This tool is most excellent. It can produce detailed, or more detailed, or most detailed reports of your vSphere environment.
I should mention that when I use setting 2 for detail I get a Word document that is 9 pages long but when I use the default of 3, I get a report of 114 pages. But very good info and useful for a variety of reasons – such as DR, or helping with patching or VMware Tools updates. If I was still an SE for partners I would be using this script every time I finished working at a customer so I could also compare between when I finished the work and when I showed up to help troubleshoot.
Anyone is is experienced with PowerShell / PowerCLI is going to find it pretty easy. But I am a beginner, and I have not worked with JSON before so I stumbled a bit. So I am going to share a little bit of into to help people that might stumble as well.
And yes, this means if you do update-module it will update things. This will also install all of the modules that AsBuilt has even though I will only use the vSphere one.
Execution – first
The command below is what you need to use the first time. And answer all the questions like your name, email and the like.
New-AsBuiltReport -Report VMware.vSphere -Target your_VC_FQDN -Credential (get-credential) -Format HTML,Word -OutputPath ‘C:\reports’ -TimeStamp -EnableHealthchecks
You can change the C:\Reports to what you need. I really like the TimeStamp feature as it means reports will not overwrite each other!
Make sure to answer all the questions and remember the path you select to save things.
Execution – next time
This will not prompt you for things but rather just execute. You can always start as above to reenter your configuration.
New-AsBuiltReport -Report VMware.vSphere -Target Your_VC_FQDN -Credential (get-credential) -Format HTML,Word -OutputPath ‘C:\reports’ -TimeStamp -EnableHealthchecks -AsBuiltConfigPath c:\scripts\AsBuiltReport.json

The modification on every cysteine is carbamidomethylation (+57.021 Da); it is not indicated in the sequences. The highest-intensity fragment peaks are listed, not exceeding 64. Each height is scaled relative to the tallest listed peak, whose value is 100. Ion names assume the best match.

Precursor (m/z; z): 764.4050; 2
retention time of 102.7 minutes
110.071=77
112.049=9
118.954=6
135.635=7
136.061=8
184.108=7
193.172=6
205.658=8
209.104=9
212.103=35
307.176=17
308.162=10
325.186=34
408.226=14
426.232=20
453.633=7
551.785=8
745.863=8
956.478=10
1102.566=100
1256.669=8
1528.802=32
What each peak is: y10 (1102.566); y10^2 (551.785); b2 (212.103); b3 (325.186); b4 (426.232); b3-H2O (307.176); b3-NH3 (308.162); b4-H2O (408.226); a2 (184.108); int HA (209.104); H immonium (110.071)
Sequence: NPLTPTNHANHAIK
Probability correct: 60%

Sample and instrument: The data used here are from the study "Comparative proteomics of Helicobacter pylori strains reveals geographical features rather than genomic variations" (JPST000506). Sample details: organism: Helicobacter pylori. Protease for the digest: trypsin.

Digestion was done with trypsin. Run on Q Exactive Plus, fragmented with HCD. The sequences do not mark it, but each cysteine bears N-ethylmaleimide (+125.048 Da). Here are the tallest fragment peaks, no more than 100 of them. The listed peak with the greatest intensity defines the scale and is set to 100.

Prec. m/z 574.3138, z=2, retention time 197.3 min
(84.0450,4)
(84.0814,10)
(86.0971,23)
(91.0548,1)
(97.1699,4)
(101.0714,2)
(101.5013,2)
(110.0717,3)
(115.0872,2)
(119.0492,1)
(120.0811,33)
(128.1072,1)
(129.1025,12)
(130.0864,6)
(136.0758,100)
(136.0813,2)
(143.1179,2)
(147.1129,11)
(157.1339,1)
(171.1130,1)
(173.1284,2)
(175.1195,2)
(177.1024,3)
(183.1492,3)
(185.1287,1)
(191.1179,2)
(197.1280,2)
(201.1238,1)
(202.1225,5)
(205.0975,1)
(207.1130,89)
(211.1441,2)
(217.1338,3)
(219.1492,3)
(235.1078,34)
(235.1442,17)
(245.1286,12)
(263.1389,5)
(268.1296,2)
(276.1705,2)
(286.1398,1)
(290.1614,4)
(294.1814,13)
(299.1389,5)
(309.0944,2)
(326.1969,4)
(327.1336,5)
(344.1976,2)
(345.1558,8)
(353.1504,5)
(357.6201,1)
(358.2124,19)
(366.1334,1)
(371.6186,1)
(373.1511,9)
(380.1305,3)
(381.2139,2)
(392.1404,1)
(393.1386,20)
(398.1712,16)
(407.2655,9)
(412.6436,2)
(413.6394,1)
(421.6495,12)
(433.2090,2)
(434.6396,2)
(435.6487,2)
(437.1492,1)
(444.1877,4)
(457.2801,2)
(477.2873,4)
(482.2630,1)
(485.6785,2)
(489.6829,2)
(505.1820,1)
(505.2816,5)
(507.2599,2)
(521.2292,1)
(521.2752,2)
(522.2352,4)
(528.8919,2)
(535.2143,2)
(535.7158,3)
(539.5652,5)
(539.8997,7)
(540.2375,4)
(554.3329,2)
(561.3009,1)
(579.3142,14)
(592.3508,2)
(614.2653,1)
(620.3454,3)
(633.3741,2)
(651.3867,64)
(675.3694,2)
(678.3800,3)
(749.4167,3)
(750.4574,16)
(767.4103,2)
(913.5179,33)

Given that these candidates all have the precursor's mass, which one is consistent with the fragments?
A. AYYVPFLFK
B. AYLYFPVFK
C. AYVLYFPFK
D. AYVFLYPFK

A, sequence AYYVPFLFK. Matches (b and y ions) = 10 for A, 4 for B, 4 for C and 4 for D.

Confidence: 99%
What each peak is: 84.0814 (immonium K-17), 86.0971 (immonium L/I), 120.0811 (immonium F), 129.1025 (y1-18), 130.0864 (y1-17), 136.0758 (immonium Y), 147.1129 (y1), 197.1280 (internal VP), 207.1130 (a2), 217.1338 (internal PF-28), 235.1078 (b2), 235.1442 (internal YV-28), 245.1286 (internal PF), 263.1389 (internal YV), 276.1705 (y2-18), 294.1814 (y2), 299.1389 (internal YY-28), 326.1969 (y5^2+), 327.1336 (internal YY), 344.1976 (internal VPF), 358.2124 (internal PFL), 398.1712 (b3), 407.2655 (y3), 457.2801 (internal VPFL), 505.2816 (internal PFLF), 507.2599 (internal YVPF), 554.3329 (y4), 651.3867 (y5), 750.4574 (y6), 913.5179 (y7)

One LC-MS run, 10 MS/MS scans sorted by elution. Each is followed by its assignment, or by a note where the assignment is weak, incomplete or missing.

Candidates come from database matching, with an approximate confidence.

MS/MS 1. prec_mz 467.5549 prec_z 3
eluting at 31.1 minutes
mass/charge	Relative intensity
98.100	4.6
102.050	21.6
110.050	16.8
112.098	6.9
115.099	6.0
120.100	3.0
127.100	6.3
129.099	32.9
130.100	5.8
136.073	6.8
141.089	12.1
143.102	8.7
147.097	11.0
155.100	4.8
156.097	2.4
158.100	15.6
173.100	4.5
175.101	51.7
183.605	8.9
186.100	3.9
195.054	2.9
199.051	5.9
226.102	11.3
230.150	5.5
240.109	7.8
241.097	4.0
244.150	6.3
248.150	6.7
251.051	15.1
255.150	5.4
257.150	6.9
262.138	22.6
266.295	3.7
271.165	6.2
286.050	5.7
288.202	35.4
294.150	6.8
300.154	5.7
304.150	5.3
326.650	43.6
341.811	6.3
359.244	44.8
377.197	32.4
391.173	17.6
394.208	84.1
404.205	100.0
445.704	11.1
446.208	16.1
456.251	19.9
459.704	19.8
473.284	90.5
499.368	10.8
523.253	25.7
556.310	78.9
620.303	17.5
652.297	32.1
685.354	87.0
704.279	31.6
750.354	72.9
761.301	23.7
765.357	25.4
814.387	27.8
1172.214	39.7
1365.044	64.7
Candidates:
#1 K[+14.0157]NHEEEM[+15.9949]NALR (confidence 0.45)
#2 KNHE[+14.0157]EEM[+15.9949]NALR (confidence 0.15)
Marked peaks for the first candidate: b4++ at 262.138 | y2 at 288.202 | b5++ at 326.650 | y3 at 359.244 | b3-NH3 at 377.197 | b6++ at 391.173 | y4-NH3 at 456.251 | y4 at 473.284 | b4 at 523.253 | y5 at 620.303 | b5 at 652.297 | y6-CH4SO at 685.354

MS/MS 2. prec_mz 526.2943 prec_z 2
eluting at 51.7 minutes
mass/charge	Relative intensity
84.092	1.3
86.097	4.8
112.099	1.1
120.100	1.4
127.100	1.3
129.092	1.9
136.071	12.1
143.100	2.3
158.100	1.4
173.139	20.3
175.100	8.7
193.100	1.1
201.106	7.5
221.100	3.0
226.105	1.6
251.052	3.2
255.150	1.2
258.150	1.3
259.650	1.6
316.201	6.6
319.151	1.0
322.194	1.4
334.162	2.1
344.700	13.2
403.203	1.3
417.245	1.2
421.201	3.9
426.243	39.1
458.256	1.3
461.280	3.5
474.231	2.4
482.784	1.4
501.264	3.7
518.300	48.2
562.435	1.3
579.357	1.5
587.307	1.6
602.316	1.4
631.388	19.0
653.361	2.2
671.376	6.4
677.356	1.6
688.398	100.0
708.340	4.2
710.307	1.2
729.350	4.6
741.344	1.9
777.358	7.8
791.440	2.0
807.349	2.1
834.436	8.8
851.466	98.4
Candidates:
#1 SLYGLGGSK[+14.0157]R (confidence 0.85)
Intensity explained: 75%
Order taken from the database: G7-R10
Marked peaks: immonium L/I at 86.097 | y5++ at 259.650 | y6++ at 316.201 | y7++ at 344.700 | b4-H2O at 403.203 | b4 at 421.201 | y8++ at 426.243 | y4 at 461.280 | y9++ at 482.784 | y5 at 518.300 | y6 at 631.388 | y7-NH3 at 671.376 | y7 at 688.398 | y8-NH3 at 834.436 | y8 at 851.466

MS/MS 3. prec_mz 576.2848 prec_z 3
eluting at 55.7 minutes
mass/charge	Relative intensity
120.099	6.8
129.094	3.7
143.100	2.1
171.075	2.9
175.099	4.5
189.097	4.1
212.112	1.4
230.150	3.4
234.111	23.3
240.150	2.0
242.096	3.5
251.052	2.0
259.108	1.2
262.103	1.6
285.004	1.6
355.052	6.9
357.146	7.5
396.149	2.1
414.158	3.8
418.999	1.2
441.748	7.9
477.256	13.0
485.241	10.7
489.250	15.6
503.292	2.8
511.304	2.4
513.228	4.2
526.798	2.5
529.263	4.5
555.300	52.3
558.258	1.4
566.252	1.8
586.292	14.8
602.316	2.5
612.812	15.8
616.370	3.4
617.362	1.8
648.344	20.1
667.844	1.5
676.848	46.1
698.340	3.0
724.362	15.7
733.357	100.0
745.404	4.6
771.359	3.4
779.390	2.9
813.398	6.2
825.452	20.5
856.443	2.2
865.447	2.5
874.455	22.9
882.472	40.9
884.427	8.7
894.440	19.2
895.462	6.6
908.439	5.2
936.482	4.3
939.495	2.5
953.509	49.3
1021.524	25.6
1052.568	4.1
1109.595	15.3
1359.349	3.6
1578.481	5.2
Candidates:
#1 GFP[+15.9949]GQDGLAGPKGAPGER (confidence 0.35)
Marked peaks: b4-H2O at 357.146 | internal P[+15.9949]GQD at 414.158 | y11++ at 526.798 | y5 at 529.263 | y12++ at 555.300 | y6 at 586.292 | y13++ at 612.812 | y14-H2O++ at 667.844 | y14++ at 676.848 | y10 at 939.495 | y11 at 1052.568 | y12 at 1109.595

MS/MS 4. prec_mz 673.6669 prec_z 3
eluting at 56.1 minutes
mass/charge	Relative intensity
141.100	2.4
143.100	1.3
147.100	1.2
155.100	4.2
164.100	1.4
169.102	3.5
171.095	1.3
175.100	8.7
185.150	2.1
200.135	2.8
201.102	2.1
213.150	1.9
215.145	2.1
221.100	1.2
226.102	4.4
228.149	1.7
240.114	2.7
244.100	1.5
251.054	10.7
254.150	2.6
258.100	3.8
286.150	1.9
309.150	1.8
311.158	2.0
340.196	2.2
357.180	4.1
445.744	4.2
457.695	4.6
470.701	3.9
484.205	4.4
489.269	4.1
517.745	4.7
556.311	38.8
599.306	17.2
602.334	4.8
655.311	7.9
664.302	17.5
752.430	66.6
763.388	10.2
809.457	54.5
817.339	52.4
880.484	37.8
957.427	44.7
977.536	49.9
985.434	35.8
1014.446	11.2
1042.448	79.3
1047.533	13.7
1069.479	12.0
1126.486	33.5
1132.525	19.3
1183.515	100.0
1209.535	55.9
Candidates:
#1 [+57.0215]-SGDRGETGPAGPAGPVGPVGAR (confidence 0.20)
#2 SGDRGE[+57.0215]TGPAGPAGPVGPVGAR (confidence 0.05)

It is the -AsBuiltConfigPath that is what makes sure you are not prompted for a bunch of config stutff.
Using AsBuiltReport with customers?
You could use the parameter -ReportConfigPath – which is normally optional – to sepecify a different config so the mail server, titles and like would match the customer you are working at. So you do the first time above, then next time use specific the ReportConfigPath to select the right config for the customer
Changing Level of Detail
As I mentioned my first run gave me a report on my vSphere Infrastructure that was most excellent but also 114 pages. I wanted less detail.
- You stored your JSON likely in your home folder – so in my case it was c:\users\mwhite\AsBuiltReport\VMware.vSphere.json.
- Use Notepad++ or something similar to edit the vSphere.json file. It will look something like below.
In the InfoLevel area you can see above all the 3’s. You can change them to 2 and that will make a big difference in document size. You can change the number to what works for you and save the json file and the next run of the script will use the new values.
You can put a second vCenter on the target line – which would make it look like:
New-AsBuiltReport -Report VMware.vSphere -Target Your_VC_FQDN,Other_vC_FQDN -Credential (get-credential) -Format HTML,Word -OutputPath ‘C:\reports’ -TimeStamp –
EnableHealthchecks -AsBuiltConfigPath c:\scripts\AsBuiltReport.json
This should get you going, but if you have questions or comments let me know.
- 10/26/19 – New URL for AsBuiltReport – https://www.asbuiltreport.com.
- 7/6/19 – big changes! Now AsBuiltReport is in the Gallery.
- 3/12/19 – added the info on how you can do multiple vCenters.
- 3/9/19 – used the latest version – as of today – PowerCLI, Powershell, and the As Built scripts. Also fixed some typos and grammar. I also noticed the vSphere JSON has a default of 3’s now where it used to be 2’s so that is a nice change – so my 114 page report is now 34.
=== END ===